Timeless

A woman walks along the beach in Westport Light State Park in Washington State, USA.

The beach. It’s in my genes. I don’t get there as often as I’d like, but when I do, I feel like I’ve come home. Family stories of the beach I’ve heard my entire life were sometimes from decades before my birth, yet I could easily imagine them, as I knew the feel of the wind in my face, the salty, slightly fishy smell, and the sounds of the surf and noisy gulls. Plus, we’ve had some great storytellers, including my mom, to make those old tales real.

Mom’s grandparents lived part-time on the beach in Oregon, so as a child, she spent a great deal of time there, along with her brother and sister. Though I never met her grandparents Nels & Ida, I heard hilarious stories of these Swedish immigrants and their follies, like the time Grandpa was getting pretty mad because he couldn’t get very far from the dock in the rowboat and it turned out they were still tied up!

I’ve rarely lived more than a couple of hours from the beach. One of my earliest memories is of camping at the beach and collecting tiny crabs. When I was a kid, Mom would drive us and a carload of friends or relatives to the beach several times a year. Sometimes, we would build a fire on the beach, but mostly, we walked and picked up rocks and shells. If it was nice, we took off our shoes and felt the warm sand between our toes. My hair would be a tangled mess from the wind and I would instantly fall asleep on the car ride home.

When I was grown, Mom still organized trips to the beach, which sometimes entailed the use of multiple cars. Whenever family came to visit from out of state, she took them there. She didn’t favor the touristy areas. She preferred the lonelier spots, as do I. Some of her guests couldn’t fathom what a noisy, windy, lonely, cloudy place could hold to the popular beaches in sunny climes or even the touristy ones here, but she knew.

In Mom’s later years, I began to see how, when she sat on a log, letting the wind blow her hair and her cares away, she seemed more relaxed than at any other place. I began to identify her with the beach.

I’ve been thinking about Mom a lot lately, as it would have been her 98th birthday a few days ago. That’s probably why I’ve been thinking about the beach. It’s a healing place for us. It’s where she wanted to go after my dad’s long battle with cancer ended. It’s where we said goodbye to my sister Vicki, sprinkling some of her ashes in the surf. It’s where I went not long after Mom herself died, letting the wind wash over me.

I think I will be planning another outing to the beach before long. We used to go at least once in the winter as well as the typical times of year. As Mom would have said, it’s about high time!

 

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Oly Alley by Madeline Houston

“Oly Alley” is hanging at the ARTrails Exhibition Gallery in Centralia, Washington during ARTrails.

 

ARTrails is halfway through! I’m looking forward to this next weekend, which will wrap up the ARTrails Studio Tour for the year. The above piece is hanging at the ARTrails Exhibition Gallery, located in the train station in Centralia, Washington. It will be there until September 25th.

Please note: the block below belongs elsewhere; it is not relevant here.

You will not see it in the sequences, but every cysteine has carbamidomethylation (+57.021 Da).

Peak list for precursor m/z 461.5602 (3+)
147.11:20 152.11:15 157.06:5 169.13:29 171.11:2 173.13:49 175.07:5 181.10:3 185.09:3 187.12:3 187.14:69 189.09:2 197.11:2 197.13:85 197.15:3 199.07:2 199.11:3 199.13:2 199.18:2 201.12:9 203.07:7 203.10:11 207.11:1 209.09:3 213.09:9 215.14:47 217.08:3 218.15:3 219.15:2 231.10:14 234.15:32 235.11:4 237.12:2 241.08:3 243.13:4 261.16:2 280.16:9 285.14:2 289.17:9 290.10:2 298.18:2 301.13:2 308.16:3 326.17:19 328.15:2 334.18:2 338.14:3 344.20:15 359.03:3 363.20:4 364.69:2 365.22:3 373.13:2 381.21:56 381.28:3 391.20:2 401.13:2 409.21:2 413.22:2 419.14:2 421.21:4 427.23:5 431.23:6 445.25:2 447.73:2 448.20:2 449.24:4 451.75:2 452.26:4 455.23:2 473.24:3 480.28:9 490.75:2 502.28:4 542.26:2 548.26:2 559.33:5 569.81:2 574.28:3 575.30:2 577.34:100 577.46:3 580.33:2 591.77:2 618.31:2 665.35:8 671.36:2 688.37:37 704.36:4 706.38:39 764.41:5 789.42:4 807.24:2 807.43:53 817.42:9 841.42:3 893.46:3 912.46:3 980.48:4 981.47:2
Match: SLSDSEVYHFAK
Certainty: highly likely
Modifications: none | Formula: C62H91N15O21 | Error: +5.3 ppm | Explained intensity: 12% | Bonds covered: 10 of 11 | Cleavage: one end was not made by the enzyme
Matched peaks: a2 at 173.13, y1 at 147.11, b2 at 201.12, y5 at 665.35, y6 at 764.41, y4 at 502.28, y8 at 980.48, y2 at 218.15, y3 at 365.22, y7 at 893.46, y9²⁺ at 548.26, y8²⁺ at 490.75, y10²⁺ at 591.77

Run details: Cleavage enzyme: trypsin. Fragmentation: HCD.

ARTrails is once again so much fun! I enjoy discussing photography with the visitors and talking art in general with the other artists. I am at Sue Wachter’s studio. Sue does silk dying, painting, and many other things. Lennie Adams is also there, with her incredibly detailed art dolls.

Come and see us at 2114 Sandra Avenue, Centralia, Saturday and Sunday September 24 & 25 from 10 am to 5 pm. Stop by the ARTrails Exhibition Gallery at 210 Railroad Avenue, Centralia daily through September 25, from 10 am to 5 pm.

#artrails #art #olympia #centralia

 
Pilings from a long-abandoned logging trestle across the Black River near Rochester, Washington

Pilings from a long-abandoned logging trestle across the Black River near Rochester, Washington

 

Last weekend, my sister Tamara and her daughter Taryn were visiting Washington, up from their home in northern California. Our schedules allowed for one day together and we had a few days to think about what to do. My husband Dal and I came up with the idea of canoeing. We posed the idea and they liked it! Our two canoes hadn’t been out yet this year, so we pulled them out and cleaned them up. We thought about taking both of them, but decided on taking the 4-seater. Then, we had to decide where to go. Last year, a few of us paddled the Black River in early August from the put-in on Littlerock Road to Highway 12 between Rochester and Oakville. The water was so low, lower even than we’ve seen in September, when we had to hop out and drag the canoe over a couple of extremely shallow spots. Last year, we had to get out numerous times. We didn’t want to do that this time around, so we settled on the first leg, from Littlerock Road to School Land Road, which is always deeper.

After an hectic search for our WDFW parking passes, Dal and I headed out with canoe in tow and met up with Tamara and Taryn at School Land Rd. We left their car there, went to the IGA for a pit stop, then headed north to the Littlerock Rd landing. Before we knew it, we were in the water.

We couldn’t have asked for better weather – overcast and not too hot or cold. Dallen, who is an accomplished steersman, took up the rear, while I was in front and our guests were in the middle. We had a great time catching up, seeing the sights, and listening to the birds. All three of us women got dragonflies in our hair at one time or another. We shared memories, too, like when we passed the “Lagoon”, an area where our dad liked to fish when we were kids.

What a pleasant day – I can’t wait for the next time!

p.s. more photos from paddling the Black to come.

 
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